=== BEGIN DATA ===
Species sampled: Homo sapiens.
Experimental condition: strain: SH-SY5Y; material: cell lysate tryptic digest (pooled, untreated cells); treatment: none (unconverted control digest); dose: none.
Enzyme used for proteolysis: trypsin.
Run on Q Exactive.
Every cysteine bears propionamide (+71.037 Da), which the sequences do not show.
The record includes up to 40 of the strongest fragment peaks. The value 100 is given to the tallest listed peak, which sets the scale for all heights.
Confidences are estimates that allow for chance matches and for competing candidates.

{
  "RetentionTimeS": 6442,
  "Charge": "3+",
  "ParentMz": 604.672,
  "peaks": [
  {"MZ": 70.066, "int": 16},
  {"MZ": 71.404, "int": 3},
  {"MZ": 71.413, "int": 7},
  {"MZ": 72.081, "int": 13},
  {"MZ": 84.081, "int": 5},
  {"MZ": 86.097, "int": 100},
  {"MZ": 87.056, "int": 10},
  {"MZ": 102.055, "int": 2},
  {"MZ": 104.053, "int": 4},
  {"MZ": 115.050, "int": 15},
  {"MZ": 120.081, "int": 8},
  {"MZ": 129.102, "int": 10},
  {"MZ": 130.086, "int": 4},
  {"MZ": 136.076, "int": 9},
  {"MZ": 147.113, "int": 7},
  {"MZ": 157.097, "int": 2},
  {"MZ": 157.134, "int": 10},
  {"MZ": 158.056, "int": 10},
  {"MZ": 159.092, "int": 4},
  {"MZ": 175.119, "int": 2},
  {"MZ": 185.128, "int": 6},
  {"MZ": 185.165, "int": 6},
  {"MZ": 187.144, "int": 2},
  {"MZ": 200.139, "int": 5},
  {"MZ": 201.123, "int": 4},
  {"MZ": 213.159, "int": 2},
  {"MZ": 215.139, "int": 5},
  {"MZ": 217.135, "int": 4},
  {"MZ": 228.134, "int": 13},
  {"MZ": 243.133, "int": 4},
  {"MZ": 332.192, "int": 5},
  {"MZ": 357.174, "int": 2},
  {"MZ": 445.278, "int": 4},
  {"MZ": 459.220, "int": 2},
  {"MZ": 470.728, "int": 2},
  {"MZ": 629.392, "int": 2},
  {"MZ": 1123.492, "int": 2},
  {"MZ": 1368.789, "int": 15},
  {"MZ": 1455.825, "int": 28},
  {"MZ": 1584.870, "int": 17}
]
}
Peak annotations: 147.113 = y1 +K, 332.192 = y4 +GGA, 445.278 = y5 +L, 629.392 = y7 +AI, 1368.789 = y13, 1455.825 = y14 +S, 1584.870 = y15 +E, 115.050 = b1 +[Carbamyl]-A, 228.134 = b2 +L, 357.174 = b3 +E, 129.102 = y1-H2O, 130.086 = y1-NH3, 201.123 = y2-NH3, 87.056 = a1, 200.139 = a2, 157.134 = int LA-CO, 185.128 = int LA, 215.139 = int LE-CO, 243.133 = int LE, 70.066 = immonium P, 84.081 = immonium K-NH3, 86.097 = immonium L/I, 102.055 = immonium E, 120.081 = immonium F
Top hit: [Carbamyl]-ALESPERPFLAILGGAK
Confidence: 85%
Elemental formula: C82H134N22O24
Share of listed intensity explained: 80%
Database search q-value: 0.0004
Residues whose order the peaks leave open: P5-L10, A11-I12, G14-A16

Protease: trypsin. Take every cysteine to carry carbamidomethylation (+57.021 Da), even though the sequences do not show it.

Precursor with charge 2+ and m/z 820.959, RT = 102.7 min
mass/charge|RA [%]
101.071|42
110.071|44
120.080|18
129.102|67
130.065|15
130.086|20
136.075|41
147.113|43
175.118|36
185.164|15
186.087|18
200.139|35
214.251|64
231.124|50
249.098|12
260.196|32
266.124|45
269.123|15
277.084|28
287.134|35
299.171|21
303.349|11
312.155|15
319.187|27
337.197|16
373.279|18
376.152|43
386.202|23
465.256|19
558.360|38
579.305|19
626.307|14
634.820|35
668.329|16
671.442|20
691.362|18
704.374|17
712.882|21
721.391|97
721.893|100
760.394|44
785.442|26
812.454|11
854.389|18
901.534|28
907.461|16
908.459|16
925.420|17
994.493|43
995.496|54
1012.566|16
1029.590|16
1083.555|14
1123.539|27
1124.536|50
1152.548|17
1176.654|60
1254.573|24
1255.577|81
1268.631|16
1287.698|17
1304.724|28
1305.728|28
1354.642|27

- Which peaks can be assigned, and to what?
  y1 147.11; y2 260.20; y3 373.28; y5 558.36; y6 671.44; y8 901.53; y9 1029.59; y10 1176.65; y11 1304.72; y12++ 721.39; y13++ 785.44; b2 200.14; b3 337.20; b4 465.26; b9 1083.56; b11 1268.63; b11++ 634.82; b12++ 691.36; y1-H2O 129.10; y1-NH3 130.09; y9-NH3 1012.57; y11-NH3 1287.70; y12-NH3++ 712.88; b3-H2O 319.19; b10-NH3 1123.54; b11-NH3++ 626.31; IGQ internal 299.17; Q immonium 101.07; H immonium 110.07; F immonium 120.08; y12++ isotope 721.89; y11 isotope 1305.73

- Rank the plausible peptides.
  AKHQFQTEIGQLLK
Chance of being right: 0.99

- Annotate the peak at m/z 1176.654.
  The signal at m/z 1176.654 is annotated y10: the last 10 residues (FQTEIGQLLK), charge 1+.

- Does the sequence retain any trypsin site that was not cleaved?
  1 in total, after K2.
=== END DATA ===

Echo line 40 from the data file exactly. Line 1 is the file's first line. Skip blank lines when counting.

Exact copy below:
  {"MZ": 217.135, "int": 4},